How To Get An Education Loan
There are many education loans available to people that wish to attend college. An education loan is financial aid that must be repaid. Such loans are therefore in a category of aid called self-help, since, by repaying the amount borrowed, interest and loan fees, you are ultimately the source of the funds. On average, over 60 percent of financial aid is in the form of loans. The federal government sponsors the largest number of education loans and guarantees them, meaning that, if a student doesn't pay back the loan, the government will reimburse the lender. The government also subsidizes Stafford loans for students with financial need, meaning that the government pays for the interest that accrues while you are in college. The interest rates for education loans are relatively low, compared to the rates of regular retail loans, and repayment doesn't begin until after you leave college. The first step in applying for a student loan and, indeed, for all financial aid, is completing and submitting the Free Application for Federal Student Aid, or FAFS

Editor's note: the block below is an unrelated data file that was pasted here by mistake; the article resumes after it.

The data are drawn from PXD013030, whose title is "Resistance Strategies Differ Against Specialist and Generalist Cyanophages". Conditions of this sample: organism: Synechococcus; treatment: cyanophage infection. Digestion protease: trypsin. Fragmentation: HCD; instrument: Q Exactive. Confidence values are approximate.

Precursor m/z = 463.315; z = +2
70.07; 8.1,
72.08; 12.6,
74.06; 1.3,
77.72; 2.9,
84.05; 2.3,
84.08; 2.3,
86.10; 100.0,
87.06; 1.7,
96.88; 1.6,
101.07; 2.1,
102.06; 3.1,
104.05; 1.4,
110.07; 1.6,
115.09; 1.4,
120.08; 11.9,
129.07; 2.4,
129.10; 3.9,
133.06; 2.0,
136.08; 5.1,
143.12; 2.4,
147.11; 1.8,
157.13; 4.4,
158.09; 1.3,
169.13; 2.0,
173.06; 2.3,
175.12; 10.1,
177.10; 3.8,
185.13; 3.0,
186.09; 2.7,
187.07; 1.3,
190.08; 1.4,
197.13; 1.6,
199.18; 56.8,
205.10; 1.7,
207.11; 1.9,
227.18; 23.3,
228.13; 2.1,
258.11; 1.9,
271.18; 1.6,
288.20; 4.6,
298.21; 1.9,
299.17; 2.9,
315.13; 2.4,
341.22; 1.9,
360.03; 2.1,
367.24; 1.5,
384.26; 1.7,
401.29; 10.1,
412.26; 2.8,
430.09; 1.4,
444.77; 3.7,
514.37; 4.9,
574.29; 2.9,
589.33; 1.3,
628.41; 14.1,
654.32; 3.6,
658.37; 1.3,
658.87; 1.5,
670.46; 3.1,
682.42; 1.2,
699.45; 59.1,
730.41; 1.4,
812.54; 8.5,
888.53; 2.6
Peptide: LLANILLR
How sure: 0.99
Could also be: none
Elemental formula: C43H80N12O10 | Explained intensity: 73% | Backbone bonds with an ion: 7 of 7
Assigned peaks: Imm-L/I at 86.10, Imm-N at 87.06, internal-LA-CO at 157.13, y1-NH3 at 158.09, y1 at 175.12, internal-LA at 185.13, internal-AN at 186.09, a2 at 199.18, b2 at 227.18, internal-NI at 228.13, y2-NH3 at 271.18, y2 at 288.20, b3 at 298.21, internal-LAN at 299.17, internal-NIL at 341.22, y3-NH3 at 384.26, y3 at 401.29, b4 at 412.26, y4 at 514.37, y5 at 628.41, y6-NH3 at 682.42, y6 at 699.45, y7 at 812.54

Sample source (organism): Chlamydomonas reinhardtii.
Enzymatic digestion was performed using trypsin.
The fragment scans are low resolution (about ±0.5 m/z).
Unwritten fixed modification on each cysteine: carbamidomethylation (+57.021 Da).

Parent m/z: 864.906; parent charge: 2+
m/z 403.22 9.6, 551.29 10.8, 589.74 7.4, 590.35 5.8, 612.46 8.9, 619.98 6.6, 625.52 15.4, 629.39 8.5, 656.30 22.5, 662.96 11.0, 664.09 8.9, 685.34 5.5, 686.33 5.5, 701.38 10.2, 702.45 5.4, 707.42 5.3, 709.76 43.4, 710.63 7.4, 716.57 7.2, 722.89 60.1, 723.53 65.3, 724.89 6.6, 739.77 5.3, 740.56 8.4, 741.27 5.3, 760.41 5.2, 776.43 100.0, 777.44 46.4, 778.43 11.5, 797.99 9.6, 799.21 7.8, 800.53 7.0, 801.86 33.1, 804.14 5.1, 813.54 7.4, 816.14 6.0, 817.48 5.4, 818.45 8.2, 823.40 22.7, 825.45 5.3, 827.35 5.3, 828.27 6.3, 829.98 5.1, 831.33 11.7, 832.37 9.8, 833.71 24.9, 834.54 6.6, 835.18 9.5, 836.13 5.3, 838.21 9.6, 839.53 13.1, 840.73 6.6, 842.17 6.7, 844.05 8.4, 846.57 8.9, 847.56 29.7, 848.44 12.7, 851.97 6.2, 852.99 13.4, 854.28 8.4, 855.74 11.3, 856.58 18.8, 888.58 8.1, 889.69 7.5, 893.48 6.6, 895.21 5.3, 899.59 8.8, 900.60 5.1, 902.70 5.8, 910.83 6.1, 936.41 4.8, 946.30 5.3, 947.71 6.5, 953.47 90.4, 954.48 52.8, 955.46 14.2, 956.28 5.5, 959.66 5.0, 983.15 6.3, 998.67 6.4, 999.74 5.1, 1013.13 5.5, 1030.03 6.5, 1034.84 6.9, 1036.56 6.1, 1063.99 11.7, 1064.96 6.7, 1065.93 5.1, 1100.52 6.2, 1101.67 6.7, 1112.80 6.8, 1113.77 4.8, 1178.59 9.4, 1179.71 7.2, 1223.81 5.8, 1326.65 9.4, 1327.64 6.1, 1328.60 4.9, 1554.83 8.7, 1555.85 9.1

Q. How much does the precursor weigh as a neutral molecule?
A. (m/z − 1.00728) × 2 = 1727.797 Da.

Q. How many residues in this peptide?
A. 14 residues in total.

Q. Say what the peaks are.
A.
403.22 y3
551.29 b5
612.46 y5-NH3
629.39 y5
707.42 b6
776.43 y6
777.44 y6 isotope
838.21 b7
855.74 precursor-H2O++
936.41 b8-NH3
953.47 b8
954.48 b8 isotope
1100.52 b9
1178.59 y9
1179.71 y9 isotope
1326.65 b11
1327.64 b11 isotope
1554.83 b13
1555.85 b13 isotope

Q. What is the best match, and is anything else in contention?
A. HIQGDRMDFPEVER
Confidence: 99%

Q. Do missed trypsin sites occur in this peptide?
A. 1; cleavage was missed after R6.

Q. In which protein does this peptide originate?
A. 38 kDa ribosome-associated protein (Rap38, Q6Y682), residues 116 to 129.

A: Once a college has offered you admission and has determined your financial need, the actual education loan application is the federal Master Promissory Note. This is a contract between you and the lender showing that you agree to the terms and conditions of the loan and fully understand your responsibility to repay the loan with consistent payments within the time period specified. This one promissory note may be used for all education loans you may receive for up to ten years. It is a relatively new and convenient service that greatly simplifies and speeds up the loan application process, especially if you need to borrow additional funds or get a different type of education loan. Sometimes, students are surprised to find out that, besides the interest on the loan, they have to pay additional charges, such as loan insurance and a loan origination fee. In most cases, these are deducted from the amount the student receives. Federal education loans have various repayment plans, each of which may be interrupted by special circumstances, such as returning to grad school. These plans may allow you to make fixed payments each month, payments tied to the amount you are earning at the time, or graduated increases in monthly payments. If your financial aid package does not cover all your expenses while in college, there are a few other student loan programs worth investigating. For instance, some lenders offer private loans earmarked for education. Some colleges also have their own loan program. Even some private organizations offer loans, though they may list them along with scholarships with the college financial aid office. College and private organization loans may offer a lower interest rate than from other sources, though the maximum loan limits may be fairly low. Loans are an integral part of college financing for most families. When investing in a college education whether you use savings or loans or work to pay for it, it is a smart choice for your future plans.